World Music Pedagogy, Volume I: Early Childhood Education is a resource for music educators to explore the intersection of early childhood music pedagogy and music in cultural contexts across the world. Focusing on the musical lives of children in preschool, kindergarten, and grade 1 (ages birth to 7 years), this volume provides an overview of age-appropriate world music teaching and learning encounters that include informal versus formal teaching approaches and a selection of musical learning aids and materials. It implements multimodal approaches encompassing singing, listening, movement, storytelling, and instrumental performance.
As young children are enculturated into their first family and neighborhood environments, they can also grow into ever-widening concentric circles of cultural communities through child-centered encounters in music and the related arts, which can serve as a vehicle for children to know themselves and others more deeply. Centered around playful engagement and principles of informal instruction, the chapters reveal techniques and strategies for developing a child’s musical and cultural knowledge and skills, with attention to music’s place in the development of young children. This volume explores children’s perspectives and capacities through meaningful (and fun!) engagement with music.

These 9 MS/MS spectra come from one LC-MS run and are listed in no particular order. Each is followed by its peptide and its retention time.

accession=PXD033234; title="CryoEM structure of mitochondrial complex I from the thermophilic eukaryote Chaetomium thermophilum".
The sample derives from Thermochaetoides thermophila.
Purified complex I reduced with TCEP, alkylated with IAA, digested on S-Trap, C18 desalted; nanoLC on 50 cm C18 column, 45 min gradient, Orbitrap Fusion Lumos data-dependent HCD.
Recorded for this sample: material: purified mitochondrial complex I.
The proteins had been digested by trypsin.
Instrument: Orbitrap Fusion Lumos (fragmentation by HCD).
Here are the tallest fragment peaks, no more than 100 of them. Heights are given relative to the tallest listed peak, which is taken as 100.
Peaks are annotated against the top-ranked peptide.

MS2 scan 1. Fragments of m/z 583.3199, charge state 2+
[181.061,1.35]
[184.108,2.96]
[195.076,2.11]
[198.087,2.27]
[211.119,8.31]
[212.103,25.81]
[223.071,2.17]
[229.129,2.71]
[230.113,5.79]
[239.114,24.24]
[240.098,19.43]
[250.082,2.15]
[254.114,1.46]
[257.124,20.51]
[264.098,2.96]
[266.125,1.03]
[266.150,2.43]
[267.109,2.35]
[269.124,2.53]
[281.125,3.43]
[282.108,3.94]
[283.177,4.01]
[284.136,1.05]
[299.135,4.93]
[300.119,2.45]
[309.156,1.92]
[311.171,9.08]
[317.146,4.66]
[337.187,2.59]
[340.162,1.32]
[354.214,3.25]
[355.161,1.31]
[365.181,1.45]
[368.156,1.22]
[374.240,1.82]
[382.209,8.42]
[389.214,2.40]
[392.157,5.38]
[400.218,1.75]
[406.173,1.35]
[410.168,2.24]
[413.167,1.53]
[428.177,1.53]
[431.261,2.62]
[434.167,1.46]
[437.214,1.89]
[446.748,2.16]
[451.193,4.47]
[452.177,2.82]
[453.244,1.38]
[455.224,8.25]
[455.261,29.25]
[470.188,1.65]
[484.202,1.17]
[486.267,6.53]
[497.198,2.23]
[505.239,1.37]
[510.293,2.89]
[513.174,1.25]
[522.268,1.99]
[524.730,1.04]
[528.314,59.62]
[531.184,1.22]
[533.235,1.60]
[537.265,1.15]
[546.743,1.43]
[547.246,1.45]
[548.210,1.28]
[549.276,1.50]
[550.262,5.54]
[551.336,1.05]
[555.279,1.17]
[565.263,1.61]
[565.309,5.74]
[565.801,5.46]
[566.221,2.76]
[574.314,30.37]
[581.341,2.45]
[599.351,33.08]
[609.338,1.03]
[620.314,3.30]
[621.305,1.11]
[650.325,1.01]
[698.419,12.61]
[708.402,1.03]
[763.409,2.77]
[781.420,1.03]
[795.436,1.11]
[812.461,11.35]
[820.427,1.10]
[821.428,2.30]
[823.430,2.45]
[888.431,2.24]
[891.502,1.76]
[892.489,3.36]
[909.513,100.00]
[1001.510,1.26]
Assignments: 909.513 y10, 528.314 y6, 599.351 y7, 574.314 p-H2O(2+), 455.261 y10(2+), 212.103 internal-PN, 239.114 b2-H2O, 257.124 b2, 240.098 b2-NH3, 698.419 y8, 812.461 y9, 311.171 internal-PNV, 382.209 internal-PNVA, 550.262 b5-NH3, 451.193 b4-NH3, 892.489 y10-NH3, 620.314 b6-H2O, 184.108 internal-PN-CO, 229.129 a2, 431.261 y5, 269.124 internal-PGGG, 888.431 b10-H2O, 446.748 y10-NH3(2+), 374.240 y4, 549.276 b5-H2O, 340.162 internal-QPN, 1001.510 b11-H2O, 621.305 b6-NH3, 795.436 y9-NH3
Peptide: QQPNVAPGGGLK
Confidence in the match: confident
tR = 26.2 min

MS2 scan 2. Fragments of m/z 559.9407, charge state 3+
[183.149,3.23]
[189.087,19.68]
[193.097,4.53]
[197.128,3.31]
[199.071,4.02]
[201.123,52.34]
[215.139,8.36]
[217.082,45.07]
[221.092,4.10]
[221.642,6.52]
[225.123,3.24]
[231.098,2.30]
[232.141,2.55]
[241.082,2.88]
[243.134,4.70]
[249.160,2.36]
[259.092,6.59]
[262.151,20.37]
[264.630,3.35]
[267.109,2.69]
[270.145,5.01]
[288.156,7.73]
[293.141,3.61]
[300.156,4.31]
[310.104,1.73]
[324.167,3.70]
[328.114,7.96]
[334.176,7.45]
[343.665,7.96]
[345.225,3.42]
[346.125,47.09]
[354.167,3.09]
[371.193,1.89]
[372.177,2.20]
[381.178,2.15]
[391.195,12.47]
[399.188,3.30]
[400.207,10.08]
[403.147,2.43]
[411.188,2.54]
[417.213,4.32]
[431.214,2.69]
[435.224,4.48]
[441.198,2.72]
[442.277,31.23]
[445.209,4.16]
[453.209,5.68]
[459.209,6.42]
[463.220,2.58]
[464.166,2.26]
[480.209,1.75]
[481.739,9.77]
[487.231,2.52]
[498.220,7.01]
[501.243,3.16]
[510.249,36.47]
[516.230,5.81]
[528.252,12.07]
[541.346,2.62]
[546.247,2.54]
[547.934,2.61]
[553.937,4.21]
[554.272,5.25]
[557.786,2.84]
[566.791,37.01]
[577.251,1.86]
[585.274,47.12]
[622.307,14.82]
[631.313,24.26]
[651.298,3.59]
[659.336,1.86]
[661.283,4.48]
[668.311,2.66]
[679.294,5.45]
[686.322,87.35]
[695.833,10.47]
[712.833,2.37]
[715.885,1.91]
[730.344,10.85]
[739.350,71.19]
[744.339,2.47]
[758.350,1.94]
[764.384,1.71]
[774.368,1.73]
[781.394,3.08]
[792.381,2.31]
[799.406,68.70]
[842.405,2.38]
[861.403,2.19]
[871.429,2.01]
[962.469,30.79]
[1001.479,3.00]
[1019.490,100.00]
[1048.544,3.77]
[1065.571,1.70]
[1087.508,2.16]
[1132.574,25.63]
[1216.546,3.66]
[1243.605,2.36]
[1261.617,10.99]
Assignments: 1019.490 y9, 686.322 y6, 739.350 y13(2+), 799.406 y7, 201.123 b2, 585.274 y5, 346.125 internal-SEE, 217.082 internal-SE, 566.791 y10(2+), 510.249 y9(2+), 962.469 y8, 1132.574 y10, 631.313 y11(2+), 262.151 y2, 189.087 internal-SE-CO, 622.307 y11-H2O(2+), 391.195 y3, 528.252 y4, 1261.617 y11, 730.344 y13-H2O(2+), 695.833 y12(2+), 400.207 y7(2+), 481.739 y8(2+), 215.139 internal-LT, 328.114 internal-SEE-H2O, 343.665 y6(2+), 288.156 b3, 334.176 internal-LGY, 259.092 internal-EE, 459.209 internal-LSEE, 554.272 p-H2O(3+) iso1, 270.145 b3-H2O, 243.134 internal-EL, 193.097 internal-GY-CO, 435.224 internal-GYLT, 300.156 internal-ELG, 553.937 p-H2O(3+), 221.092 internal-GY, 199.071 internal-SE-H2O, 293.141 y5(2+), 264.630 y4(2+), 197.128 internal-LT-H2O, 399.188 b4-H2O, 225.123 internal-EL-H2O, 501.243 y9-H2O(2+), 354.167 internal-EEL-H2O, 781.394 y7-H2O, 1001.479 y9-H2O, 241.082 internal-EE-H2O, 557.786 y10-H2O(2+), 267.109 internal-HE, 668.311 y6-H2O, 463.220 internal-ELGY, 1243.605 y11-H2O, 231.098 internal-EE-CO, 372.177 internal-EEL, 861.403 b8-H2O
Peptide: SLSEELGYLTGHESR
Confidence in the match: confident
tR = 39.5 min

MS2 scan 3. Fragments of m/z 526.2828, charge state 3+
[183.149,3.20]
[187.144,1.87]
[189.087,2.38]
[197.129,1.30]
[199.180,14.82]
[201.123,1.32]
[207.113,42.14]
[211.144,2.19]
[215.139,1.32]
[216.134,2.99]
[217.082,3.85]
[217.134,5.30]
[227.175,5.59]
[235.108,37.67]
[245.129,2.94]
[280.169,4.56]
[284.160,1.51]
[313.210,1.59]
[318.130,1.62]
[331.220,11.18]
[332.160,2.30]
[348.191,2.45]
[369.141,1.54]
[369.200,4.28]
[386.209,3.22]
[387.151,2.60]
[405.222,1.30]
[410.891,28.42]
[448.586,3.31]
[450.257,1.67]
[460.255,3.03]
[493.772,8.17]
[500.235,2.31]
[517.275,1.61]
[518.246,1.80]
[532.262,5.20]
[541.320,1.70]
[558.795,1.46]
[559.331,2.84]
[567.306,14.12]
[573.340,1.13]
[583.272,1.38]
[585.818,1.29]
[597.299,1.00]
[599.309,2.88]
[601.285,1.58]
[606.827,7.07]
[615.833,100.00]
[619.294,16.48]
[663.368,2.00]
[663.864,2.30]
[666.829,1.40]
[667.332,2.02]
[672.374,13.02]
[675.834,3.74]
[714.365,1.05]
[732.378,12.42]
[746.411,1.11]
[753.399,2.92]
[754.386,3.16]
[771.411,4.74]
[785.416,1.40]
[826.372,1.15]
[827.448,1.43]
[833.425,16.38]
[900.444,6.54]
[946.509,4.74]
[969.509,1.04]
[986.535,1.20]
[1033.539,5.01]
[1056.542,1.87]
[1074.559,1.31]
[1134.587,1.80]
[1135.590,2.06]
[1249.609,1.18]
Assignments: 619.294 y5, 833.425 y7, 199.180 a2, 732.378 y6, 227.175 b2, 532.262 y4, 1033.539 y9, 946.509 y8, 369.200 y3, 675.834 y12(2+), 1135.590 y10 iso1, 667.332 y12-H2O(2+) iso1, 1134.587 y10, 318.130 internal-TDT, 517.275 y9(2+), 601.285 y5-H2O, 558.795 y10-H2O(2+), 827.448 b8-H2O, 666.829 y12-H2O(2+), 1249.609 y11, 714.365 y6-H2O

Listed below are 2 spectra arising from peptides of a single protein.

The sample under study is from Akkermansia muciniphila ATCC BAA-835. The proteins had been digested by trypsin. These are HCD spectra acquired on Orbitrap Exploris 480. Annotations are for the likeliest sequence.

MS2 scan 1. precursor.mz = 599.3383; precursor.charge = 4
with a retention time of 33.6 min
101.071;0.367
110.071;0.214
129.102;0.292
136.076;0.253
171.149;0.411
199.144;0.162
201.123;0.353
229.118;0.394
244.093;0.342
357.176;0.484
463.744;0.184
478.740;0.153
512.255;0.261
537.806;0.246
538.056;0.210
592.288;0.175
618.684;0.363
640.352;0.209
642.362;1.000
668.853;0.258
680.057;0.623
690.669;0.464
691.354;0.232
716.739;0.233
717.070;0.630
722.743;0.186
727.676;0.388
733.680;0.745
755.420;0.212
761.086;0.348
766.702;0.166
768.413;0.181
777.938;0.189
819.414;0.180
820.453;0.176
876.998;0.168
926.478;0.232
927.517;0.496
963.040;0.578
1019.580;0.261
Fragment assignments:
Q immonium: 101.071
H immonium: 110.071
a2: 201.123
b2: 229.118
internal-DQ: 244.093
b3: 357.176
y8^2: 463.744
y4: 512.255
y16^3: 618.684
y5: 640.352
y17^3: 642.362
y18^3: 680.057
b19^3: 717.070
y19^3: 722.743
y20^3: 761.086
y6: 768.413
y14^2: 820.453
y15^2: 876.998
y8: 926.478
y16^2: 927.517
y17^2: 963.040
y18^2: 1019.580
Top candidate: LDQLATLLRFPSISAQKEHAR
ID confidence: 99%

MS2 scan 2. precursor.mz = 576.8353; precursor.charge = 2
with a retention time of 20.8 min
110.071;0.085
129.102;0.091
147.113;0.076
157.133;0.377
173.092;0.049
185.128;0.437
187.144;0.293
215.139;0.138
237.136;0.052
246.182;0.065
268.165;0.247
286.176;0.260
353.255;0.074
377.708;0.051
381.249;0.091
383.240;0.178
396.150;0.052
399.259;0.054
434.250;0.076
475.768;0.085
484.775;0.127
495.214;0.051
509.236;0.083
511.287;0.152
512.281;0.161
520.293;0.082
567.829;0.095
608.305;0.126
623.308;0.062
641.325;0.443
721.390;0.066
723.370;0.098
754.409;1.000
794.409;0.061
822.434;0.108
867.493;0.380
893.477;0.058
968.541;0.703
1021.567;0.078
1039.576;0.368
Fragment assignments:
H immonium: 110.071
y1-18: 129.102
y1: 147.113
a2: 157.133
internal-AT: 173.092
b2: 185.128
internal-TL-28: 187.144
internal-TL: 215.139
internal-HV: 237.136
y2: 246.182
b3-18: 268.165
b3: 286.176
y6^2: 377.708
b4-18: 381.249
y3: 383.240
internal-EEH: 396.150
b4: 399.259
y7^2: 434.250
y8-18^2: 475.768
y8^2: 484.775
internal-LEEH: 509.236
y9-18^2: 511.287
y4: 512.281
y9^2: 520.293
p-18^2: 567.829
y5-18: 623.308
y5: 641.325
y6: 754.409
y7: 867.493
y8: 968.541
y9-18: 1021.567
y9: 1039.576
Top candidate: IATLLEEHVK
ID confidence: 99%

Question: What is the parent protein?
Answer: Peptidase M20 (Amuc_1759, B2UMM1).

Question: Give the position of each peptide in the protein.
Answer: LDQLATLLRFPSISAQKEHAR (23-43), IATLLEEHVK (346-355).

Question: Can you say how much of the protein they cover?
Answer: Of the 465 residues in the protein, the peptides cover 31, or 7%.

Chapter 1: Teaching and Learning in Context
Chapter 2: Attentive Listening for Cultural Awakenings
Chapter 3: Participatory Musicking
Chapter 4: Performing World Music
Chapter 5: Creating World Music
Chapter 6: Integrating World Music
Chapter 7: Surmountable Challenges and Worthy Outcomes
Appendix 1: Learning Pathways
Appendix 2: References and Resources
The Routledge World Music Pedagogy Series encompasses principal cross-disciplinary issues in music, education, and culture in six volumes, detailing theoretical and practical aspects of World Music Pedagogy in ways that contribute to the diversification of repertoire and instructional approaches. With the growth of cultural diversity in schools and communities and the rise of an enveloping global network, there is both confusion and a clamoring by teachers for music that speaks to the multiple heritages of their students, as well as to the spectrum of expressive practices in the world that constitute the human need to sing, play, dance, and engage in the rhythms and inflections of poetry, drama, and ritual.
Routledge World Music Pedagogy Series, Patricia Shehan Campbell, Series Editor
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